JAMB, Police reply CAN; say candidates answered no Arabic questions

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    The Joint Admission and Matriculation Board (JAMB) and Police Service Commission (PSC) have denied reports that candidates for the recent police recruitment exercise wrote an examination in Arabic language.

    it was reported how the candidates for police recruitment wrote the qualifying examination nationwide on May 25 being part of the series of tests for their enlistment into the Nigeria Police Force (NPF).

    After the examination, there were rumours that candidates wrote the examination in Arabic, in addition to two other subjects, a situation that was allegedly meant to screen out candidates who are unlikely to be familiar with Arabic.

    The Christian Association of Nigeria (CAN) believed the reports and said presence of Arabic in the examination was a deliberate attempt to undermine Christians.

    In a statement issued on Tuesday by its spokesperson, Adebayo Oladeji, the Christian group restated its earlier claim that there was an Islamisation agenda by the current government.

    “In the 2018 Appropriation Bill, the federal government reportedly appropriated over N600 million in the 2018 budget for execution of capital projects at the National Board for Arabic and Islamic Studies (NBAIS), just as it has committed N200 million to rehabilitation of the board’s buildings ceded to it by the government,” the statement said

    According to Mr Oladeji, the display of the Arabic language questions came as a rude shock to many Christian youth who sat for that examination.

    “Many could not recover from the setback until JAMB logged them out of the CBT platform. Obviously achieving the aim of the Islamic extremists who are hell bent on fostering their religion and culture on the Nigeria Police Force,” he said.

    The spokesperson claimed the examination instructions require the candidates to answer 180 questions viz- Use of English 60; Arabic language 40; Fine Arts 40; and Agriculture 40.

    The association said the most appropriate action is to cancel the exams and conduct a fresh one devoid of controversies.

    “CAN demands evidence of cancelation of the examination and fixing of date for a retake within 72 hours of this notice,” the statement said.

    ” And why Arabic language, even if they claimed it is alphabetic abracadabra, why not Accounting that comes before Arabic in Alphabetical order? How can Arabic language come before Accounting and Agriculture”, the statement said.

    But a statement made available to journalis on Wednesday morning, signed by the Chairman PSC, Mike Okiro, and the JAMB registrar, Ishaq Oloyede, said the assessment was based “only” on aptitude and language test under the heading “English Language test for 45 minutes.”

    “The instructions were that candidates should answer the questions in that section alone,” the statement said.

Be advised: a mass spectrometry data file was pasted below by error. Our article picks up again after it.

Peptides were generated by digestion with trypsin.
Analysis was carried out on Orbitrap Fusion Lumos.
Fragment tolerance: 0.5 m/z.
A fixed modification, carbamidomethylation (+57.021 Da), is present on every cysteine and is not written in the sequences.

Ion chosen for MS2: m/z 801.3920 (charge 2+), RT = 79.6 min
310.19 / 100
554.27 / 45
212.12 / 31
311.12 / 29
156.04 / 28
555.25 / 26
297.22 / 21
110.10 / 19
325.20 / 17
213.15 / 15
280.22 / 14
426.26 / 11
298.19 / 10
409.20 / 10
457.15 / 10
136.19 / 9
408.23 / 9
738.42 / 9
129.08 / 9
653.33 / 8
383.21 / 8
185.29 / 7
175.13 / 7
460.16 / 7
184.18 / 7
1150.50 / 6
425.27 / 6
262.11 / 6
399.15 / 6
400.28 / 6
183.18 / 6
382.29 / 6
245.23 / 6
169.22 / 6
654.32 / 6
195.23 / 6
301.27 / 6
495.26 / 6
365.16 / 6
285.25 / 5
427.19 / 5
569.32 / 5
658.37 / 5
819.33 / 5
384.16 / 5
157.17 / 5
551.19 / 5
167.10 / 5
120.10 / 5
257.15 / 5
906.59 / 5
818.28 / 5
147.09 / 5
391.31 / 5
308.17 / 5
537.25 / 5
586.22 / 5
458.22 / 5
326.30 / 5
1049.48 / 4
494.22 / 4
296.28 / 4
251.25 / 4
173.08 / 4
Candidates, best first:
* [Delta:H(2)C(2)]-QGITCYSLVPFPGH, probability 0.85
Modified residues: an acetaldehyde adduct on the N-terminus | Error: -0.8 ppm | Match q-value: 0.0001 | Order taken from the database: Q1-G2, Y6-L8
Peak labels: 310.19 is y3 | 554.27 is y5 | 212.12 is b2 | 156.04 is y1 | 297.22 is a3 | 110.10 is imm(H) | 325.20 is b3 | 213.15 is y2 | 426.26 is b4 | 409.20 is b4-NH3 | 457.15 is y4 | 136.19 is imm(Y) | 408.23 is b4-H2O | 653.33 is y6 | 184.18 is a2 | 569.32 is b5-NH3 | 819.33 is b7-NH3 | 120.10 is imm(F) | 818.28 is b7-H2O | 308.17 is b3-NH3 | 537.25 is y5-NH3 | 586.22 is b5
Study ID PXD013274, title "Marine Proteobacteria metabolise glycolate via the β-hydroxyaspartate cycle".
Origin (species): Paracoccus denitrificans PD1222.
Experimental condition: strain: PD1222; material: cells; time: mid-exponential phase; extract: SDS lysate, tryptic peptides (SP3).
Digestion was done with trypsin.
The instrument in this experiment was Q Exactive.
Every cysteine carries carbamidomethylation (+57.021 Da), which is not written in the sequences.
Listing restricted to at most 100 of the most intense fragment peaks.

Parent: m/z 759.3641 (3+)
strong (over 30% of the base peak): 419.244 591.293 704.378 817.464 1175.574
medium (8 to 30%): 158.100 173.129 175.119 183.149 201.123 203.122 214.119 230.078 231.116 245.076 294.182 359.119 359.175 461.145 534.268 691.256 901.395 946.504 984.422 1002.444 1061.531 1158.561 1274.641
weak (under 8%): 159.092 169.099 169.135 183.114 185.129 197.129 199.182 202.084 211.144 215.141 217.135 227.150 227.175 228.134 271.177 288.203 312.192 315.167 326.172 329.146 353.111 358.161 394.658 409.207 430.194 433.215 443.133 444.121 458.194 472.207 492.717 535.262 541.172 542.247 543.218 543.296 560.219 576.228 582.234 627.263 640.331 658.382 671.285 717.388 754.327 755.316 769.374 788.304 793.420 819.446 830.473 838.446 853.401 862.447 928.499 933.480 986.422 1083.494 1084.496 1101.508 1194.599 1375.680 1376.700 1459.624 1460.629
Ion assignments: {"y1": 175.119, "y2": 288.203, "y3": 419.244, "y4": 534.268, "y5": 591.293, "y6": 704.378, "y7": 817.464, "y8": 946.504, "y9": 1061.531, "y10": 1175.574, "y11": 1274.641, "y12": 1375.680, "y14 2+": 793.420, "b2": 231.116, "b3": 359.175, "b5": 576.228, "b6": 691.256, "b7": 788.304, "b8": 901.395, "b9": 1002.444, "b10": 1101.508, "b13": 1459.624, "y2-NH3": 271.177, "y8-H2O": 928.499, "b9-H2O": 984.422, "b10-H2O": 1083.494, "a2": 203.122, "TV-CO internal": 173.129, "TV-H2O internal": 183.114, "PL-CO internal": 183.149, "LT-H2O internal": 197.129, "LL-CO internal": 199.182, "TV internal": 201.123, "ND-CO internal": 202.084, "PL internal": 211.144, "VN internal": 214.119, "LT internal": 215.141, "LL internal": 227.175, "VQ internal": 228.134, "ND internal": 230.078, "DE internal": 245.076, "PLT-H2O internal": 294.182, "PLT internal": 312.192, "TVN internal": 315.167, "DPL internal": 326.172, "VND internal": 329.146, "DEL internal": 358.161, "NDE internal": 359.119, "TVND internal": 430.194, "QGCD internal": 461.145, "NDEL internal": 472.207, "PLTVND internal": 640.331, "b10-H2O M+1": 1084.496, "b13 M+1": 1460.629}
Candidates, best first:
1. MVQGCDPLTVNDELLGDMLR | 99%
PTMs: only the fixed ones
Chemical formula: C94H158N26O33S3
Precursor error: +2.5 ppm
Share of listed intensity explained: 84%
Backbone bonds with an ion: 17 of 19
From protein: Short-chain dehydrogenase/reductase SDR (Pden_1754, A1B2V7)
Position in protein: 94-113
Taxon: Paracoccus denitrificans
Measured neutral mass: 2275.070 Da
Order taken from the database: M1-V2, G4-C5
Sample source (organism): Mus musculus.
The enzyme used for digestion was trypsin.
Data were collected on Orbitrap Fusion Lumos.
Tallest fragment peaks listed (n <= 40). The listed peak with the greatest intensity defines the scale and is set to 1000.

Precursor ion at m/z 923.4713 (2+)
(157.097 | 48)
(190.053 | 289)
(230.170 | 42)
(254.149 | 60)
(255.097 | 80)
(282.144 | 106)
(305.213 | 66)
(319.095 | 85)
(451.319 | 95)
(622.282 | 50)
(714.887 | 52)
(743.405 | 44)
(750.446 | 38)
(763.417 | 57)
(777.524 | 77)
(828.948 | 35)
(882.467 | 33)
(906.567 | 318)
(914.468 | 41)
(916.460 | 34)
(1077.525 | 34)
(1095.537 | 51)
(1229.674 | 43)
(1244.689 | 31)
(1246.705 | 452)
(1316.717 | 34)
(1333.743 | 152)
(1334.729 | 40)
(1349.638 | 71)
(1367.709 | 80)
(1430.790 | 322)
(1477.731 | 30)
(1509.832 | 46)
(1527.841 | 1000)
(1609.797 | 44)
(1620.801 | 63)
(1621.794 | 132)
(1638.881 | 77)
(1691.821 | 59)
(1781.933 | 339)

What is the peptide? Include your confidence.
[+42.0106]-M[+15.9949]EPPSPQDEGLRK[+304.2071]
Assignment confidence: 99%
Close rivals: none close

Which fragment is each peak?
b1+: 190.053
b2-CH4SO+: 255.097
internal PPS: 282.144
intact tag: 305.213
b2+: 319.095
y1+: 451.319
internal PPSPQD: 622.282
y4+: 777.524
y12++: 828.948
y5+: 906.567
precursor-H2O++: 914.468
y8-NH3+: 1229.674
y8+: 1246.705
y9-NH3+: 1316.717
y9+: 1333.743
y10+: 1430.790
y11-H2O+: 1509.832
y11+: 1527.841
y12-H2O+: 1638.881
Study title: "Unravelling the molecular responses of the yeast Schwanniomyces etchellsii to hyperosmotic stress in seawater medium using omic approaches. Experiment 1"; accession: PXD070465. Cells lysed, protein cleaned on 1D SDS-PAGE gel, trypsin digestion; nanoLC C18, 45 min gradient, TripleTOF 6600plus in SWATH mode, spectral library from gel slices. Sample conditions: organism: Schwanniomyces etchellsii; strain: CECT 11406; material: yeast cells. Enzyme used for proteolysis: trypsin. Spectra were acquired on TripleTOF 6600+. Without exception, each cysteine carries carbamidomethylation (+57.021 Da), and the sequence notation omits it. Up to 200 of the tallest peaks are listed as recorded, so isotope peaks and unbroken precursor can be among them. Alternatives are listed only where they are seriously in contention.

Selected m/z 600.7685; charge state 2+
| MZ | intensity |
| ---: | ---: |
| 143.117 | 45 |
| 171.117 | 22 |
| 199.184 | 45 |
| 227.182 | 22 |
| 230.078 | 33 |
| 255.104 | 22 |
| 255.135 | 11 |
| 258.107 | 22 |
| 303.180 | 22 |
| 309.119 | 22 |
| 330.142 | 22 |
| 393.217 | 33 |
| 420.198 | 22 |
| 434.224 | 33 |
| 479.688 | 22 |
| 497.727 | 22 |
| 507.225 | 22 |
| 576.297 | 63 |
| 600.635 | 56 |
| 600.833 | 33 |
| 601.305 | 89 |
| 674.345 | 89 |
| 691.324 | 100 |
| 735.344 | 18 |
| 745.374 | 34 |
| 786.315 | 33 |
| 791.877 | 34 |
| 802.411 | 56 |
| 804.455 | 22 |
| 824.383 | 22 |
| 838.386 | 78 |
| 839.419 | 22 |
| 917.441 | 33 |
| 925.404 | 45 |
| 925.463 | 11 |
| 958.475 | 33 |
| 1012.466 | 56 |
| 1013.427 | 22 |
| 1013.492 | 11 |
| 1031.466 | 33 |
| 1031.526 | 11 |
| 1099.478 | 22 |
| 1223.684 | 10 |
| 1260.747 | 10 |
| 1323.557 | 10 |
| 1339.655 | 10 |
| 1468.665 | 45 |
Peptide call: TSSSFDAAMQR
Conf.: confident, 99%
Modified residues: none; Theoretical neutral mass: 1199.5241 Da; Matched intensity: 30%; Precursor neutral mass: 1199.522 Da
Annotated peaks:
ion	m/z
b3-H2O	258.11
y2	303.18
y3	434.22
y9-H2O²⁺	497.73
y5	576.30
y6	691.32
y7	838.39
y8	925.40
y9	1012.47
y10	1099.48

According to the statement, JAMB customised platform contains skeletons of other 22 subjects offered by the board.

    “On completion of the 45 minutes test, any candidates who rolled down would come across subjects listed in alphabetical order of the 23 subjects with the first 3 being Agriculture, Arabic and Arts “, the statement said.

    It described as false the claim that “180 questions (instead of 60) were to be answered in English, Agriculture, Arabic and Arts in 45 minutes!!!”

    “The only Nexus among the three is letter ‘A’. The Nigeria Police Force does not require Agriculture, Arabic or Arts.

    “No candidate was ever required to answer questions or assessed on any of the three subjects as shown by the results already released,” the officials said.

    The two organisations urged Nigerians to always scrutinise reports and contact relevant agencies before running into conclusions.

    Similarly the spokesperson of JAMB, Fabian Benjamin, explained the reason the candidates could not have seen Accounting questions alongside Agriculture and Arabic.

    He said what the board examines candidates on is “Principles of Accounting and it comes under letter “P” and not Accounting ‘A’ as claimed by CAN.

    “First it’s wrong to insinuate that the board doesn’t know what alphabetical order is simply because the writer felt accounting should come before the subject listed,” he said

    According to him, it is appreciative to note that CAN confirmed that the board had instructions as to which subject to be answered by the candidates.

    “This recruitment exercise as the board was told would reflect federal character principles which means every state would be give it dues as the results from the examination clearly showed that every state has a reasonable number of candidates with what is required for selection.”

    Mr Benjamin said the fear of any state or section of the country being deprived is clearly unfounded.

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